French Canadian Houses

Want to learn more about French Canadian houses? Want to buy the perfect French Canadian house? Read on for facts and info on this unique fusion of architecture that produces brilliant houses…

When the British government took control of New France in 1963 as a result of the Treaty of Paris, it spurned the change of traditional French Canadian architecture towards a more British style. The British discarded the Frenchmen from Acadia and renamed it Nova Scotia. The settlement was populated with American colonists who were responsible for bringing in their own forms of architecture.
As the 19th century progressed Canada saw the architectural forms of Great Britain or the United States mingling into the architectural and metropolitan landscape. But revivalism spurred a return to the French Renascence and Provencal styles within 50 years. The French-Canadian houses normally consist of picturesque cottages which had very pleasing vistas along with creatively decorated window and courtyards.

Distinct Style of French-Canadian Houses

It is a popular style of architecture in residential design all across Canada especially across the coast line on the northeastern seaboard where the French had populated the Canadian land and spread their culture and traditional design style. French-Canadian houses follow either the Provencal style or the Parisian style of architecture both very distinct and unique in their own way.

The Provencal Style of Architecture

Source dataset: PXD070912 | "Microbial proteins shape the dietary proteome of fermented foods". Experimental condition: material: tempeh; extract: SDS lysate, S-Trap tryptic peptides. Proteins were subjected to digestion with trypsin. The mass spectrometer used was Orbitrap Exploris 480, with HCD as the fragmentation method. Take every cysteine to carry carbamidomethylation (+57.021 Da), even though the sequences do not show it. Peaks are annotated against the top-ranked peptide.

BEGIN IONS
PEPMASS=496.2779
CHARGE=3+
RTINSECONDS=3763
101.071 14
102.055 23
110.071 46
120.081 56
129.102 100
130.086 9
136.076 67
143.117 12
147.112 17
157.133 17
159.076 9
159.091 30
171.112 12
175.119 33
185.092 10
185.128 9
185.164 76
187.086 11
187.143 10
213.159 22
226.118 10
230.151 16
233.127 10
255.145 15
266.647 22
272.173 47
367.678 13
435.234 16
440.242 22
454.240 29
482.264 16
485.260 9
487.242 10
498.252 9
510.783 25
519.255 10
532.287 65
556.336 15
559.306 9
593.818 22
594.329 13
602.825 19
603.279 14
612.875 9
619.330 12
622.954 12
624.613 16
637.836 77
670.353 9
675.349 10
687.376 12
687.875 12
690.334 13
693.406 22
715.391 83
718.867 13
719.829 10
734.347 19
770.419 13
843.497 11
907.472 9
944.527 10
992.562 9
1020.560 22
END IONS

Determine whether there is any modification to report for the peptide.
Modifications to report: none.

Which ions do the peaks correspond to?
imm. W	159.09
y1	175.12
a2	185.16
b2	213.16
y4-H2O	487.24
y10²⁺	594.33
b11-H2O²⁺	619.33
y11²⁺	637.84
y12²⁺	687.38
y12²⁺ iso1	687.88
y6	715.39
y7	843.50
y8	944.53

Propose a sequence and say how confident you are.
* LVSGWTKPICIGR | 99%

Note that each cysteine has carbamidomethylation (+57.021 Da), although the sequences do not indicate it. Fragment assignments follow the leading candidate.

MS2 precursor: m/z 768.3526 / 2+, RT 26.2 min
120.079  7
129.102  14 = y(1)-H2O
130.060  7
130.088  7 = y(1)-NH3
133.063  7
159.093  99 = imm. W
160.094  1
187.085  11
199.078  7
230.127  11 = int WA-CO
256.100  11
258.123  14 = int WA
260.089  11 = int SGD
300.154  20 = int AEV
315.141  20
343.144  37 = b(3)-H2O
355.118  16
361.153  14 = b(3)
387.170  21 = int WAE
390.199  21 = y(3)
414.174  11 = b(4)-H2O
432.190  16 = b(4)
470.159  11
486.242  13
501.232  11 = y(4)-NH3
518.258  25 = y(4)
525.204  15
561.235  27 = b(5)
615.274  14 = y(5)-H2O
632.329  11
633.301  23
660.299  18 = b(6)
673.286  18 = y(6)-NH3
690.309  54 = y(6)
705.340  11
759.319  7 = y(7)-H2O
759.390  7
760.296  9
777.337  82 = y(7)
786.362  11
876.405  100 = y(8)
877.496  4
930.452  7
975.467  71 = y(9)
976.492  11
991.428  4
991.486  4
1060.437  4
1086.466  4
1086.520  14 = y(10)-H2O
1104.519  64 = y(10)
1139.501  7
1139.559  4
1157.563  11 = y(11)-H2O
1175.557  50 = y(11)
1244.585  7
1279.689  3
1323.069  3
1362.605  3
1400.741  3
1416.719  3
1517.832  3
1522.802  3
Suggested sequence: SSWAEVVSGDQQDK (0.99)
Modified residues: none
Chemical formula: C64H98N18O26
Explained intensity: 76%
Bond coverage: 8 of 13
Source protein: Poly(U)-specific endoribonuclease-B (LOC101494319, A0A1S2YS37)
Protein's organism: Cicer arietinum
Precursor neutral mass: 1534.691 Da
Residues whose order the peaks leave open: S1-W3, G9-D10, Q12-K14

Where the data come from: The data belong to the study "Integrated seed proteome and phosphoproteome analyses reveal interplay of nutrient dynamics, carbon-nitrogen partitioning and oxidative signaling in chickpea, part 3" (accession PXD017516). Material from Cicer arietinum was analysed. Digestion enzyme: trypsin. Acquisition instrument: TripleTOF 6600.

This style focuses on the eclectic and functional mix in every piece displayed in the home. The Provencal style followed in French-Canadian houses is a simple and charming one with neatly structured façades and pleasant vistas on the exterior and functional rooms and furniture on the interior.

The exterior is normally created out of pre-fabricated wood with insulation to protect against extreme weather conditions prevalent across most of Canada. The porch and gardens or patio are decorated with greenery, shrubbery and a different mix of plants to create a natural oasis and of course the water element like a fountain or waterfall is essential.

The windows as seen from the outside are large and inviting allowing the maximum amount of light inside during the summer months. On the inside the window treatments are very basic with twill material in repetitious pattern or light lacy fabric layered over a heavy curtain to prevent heat from being lost during the extreme winter months.

Flooring is often made out of dark polished wood and contrasted with the pastel colored walls. Bedrooms usually consist of large windows and if the home has the terrace or balcony it is fitted with plants and accurate furniture to enjoy the soft summer sun.

The Parisian Style Translated Into French-Canadian Houses

This is more elaborate and glamorous architecture reminiscent of the Napoleon III era and the French Renaissance. The exterior of such homes are glamorized with fancy windows and double layered window shutters. Rich wooden floors line the base of the house and the walls are often wallpapered with elaborate yet monochromatic wallpaper which looks like a rich fabric covering the wall.

The use of marble is very common in the kitchen and furniture and design becomes more elaborate and the use of crystal, gloss and fancy fabrics throughout the house. The French-Canadian houses decorated in the Paris style exudes luxury through each piece used as a fitting or decorative item in the house.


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